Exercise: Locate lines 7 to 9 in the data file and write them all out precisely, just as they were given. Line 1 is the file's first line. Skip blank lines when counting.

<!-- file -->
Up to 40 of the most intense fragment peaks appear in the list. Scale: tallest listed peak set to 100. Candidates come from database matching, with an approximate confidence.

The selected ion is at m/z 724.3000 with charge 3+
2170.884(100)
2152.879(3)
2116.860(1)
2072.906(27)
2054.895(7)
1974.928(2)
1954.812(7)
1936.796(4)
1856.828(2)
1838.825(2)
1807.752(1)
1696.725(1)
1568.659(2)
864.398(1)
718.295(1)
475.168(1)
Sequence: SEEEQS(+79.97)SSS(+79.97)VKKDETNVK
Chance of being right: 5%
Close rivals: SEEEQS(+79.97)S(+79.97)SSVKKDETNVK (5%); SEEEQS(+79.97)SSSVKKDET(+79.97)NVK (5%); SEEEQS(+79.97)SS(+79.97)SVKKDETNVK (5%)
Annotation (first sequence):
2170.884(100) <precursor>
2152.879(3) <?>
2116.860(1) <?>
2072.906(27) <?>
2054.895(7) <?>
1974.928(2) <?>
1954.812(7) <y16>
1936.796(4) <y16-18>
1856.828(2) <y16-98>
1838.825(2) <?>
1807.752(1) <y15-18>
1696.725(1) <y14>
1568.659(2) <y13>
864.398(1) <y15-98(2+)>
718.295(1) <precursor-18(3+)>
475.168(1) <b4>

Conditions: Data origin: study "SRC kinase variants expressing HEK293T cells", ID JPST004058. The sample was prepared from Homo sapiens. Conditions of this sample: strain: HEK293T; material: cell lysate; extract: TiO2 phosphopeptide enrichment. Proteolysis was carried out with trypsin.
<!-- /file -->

2054.895(7)
1974.928(2)
1954.812(7)